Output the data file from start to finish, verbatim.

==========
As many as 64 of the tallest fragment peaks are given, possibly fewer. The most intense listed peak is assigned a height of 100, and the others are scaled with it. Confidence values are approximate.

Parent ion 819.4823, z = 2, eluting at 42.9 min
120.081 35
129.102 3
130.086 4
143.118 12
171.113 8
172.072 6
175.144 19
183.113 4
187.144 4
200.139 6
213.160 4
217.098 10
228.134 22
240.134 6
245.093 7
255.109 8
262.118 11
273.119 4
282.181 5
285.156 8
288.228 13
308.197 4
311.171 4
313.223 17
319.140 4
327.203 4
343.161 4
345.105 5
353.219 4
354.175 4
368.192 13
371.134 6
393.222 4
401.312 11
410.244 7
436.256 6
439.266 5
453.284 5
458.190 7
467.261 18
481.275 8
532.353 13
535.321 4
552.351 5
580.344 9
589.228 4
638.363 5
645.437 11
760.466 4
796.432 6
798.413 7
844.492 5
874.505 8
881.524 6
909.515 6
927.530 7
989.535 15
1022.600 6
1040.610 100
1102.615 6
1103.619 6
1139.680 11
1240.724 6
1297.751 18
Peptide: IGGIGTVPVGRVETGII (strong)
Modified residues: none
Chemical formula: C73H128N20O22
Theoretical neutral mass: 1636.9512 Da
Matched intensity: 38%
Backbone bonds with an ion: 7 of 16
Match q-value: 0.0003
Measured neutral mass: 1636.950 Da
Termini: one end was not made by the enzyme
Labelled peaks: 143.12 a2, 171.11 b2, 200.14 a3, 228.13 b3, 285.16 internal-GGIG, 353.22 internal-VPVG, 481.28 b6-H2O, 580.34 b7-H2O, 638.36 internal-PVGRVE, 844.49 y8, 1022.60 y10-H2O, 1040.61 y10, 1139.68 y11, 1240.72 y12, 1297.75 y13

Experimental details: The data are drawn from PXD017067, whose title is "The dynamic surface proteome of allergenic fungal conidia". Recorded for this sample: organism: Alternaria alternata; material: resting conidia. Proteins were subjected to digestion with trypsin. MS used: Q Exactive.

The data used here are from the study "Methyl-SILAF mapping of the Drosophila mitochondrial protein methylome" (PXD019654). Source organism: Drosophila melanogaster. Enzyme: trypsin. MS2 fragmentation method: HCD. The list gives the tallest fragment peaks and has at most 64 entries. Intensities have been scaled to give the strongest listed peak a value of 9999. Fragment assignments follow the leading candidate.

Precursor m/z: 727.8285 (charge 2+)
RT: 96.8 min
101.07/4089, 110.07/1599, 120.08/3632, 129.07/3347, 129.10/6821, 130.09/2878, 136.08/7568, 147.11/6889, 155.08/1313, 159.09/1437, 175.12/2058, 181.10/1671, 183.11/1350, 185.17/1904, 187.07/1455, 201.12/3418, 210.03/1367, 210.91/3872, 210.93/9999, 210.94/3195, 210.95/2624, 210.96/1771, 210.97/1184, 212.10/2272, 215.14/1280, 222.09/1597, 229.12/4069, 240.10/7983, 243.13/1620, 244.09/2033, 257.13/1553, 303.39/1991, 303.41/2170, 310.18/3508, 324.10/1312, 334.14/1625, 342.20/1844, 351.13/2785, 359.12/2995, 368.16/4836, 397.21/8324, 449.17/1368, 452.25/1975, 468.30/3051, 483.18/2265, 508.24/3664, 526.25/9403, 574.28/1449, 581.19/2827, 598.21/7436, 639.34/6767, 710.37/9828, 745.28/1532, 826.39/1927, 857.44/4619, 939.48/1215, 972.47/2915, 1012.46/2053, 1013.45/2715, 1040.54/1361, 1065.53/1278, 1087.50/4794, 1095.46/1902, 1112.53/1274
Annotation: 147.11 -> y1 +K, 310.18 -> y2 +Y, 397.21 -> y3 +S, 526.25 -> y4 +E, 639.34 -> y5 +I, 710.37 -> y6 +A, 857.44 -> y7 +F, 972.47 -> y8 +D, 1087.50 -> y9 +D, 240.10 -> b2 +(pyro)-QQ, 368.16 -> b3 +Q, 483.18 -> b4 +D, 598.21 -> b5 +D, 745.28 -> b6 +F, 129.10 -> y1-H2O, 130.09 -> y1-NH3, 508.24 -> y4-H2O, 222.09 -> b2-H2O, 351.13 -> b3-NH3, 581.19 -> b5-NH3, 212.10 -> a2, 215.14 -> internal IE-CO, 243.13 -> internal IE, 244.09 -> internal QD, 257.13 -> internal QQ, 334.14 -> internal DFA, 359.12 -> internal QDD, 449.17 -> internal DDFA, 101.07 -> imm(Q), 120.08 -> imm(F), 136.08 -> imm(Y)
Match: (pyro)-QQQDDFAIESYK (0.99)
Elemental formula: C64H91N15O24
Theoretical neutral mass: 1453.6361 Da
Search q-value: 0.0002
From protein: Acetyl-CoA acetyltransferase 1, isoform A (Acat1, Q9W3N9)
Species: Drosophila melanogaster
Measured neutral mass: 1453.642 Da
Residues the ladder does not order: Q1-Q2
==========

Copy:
As many as 64 of the tallest fragment peaks are given, possibly fewer. The most intense listed peak is assigned a height of 100, and the others are scaled with it. Confidence values are approximate.

Parent ion 819.4823, z = 2, eluting at 42.9 min
120.081 35
129.102 3
130.086 4
143.118 12
171.113 8
172.072 6
175.144 19
183.113 4
187.144 4
200.139 6
213.160 4
217.098 10
228.134 22
240.134 6
245.093 7
255.109 8
262.118 11
273.119 4
282.181 5
285.156 8
288.228 13
308.197 4
311.171 4
313.223 17
319.140 4
327.203 4
343.161 4
345.105 5
353.219 4
354.175 4
368.192 13
371.134 6
393.222 4
401.312 11
410.244 7
436.256 6
439.266 5
453.284 5
458.190 7
467.261 18
481.275 8
532.353 13
535.321 4
552.351 5
580.344 9
589.228 4
638.363 5
645.437 11
760.466 4
796.432 6
798.413 7
844.492 5
874.505 8
881.524 6
909.515 6
927.530 7
989.535 15
1022.600 6
1040.610 100
1102.615 6
1103.619 6
1139.680 11
1240.724 6
1297.751 18
Peptide: IGGIGTVPVGRVETGII (strong)
Modified residues: none
Chemical formula: C73H128N20O22
Theoretical neutral mass: 1636.9512 Da
Matched intensity: 38%
Backbone bonds with an ion: 7 of 16
Match q-value: 0.0003
Measured neutral mass: 1636.950 Da
Termini: one end was not made by the enzyme
Labelled peaks: 143.12 a2, 171.11 b2, 200.14 a3, 228.13 b3, 285.16 internal-GGIG, 353.22 internal-VPVG, 481.28 b6-H2O, 580.34 b7-H2O, 638.36 internal-PVGRVE, 844.49 y8, 1022.60 y10-H2O, 1040.61 y10, 1139.68 y11, 1240.72 y12, 1297.75 y13

Experimental details: The data are drawn from PXD017067, whose title is "The dynamic surface proteome of allergenic fungal conidia". Recorded for this sample: organism: Alternaria alternata; material: resting conidia. Proteins were subjected to digestion with trypsin. MS used: Q Exactive.

The data used here are from the study "Methyl-SILAF mapping of the Drosophila mitochondrial protein methylome" (PXD019654). Source organism: Drosophila melanogaster. Enzyme: trypsin. MS2 fragmentation method: HCD. The list gives the tallest fragment peaks and has at most 64 entries. Intensities have been scaled to give the strongest listed peak a value of 9999. Fragment assignments follow the leading candidate.

Precursor m/z: 727.8285 (charge 2+)
RT: 96.8 min
101.07/4089, 110.07/1599, 120.08/3632, 129.07/3347, 129.10/6821, 130.09/2878, 136.08/7568, 147.11/6889, 155.08/1313, 159.09/1437, 175.12/2058, 181.10/1671, 183.11/1350, 185.17/1904, 187.07/1455, 201.12/3418, 210.03/1367, 210.91/3872, 210.93/9999, 210.94/3195, 210.95/2624, 210.96/1771, 210.97/1184, 212.10/2272, 215.14/1280, 222.09/1597, 229.12/4069, 240.10/7983, 243.13/1620, 244.09/2033, 257.13/1553, 303.39/1991, 303.41/2170, 310.18/3508, 324.10/1312, 334.14/1625, 342.20/1844, 351.13/2785, 359.12/2995, 368.16/4836, 397.21/8324, 449.17/1368, 452.25/1975, 468.30/3051, 483.18/2265, 508.24/3664, 526.25/9403, 574.28/1449, 581.19/2827, 598.21/7436, 639.34/6767, 710.37/9828, 745.28/1532, 826.39/1927, 857.44/4619, 939.48/1215, 972.47/2915, 1012.46/2053, 1013.45/2715, 1040.54/1361, 1065.53/1278, 1087.50/4794, 1095.46/1902, 1112.53/1274
Annotation: 147.11 -> y1 +K, 310.18 -> y2 +Y, 397.21 -> y3 +S, 526.25 -> y4 +E, 639.34 -> y5 +I, 710.37 -> y6 +A, 857.44 -> y7 +F, 972.47 -> y8 +D, 1087.50 -> y9 +D, 240.10 -> b2 +(pyro)-QQ, 368.16 -> b3 +Q, 483.18 -> b4 +D, 598.21 -> b5 +D, 745.28 -> b6 +F, 129.10 -> y1-H2O, 130.09 -> y1-NH3, 508.24 -> y4-H2O, 222.09 -> b2-H2O, 351.13 -> b3-NH3, 581.19 -> b5-NH3, 212.10 -> a2, 215.14 -> internal IE-CO, 243.13 -> internal IE, 244.09 -> internal QD, 257.13 -> internal QQ, 334.14 -> internal DFA, 359.12 -> internal QDD, 449.17 -> internal DDFA, 101.07 -> imm(Q), 120.08 -> imm(F), 136.08 -> imm(Y)
Match: (pyro)-QQQDDFAIESYK (0.99)
Elemental formula: C64H91N15O24
Theoretical neutral mass: 1453.6361 Da
Search q-value: 0.0002
From protein: Acetyl-CoA acetyltransferase 1, isoform A (Acat1, Q9W3N9)
Species: Drosophila melanogaster
Measured neutral mass: 1453.642 Da
Residues the ladder does not order: Q1-Q2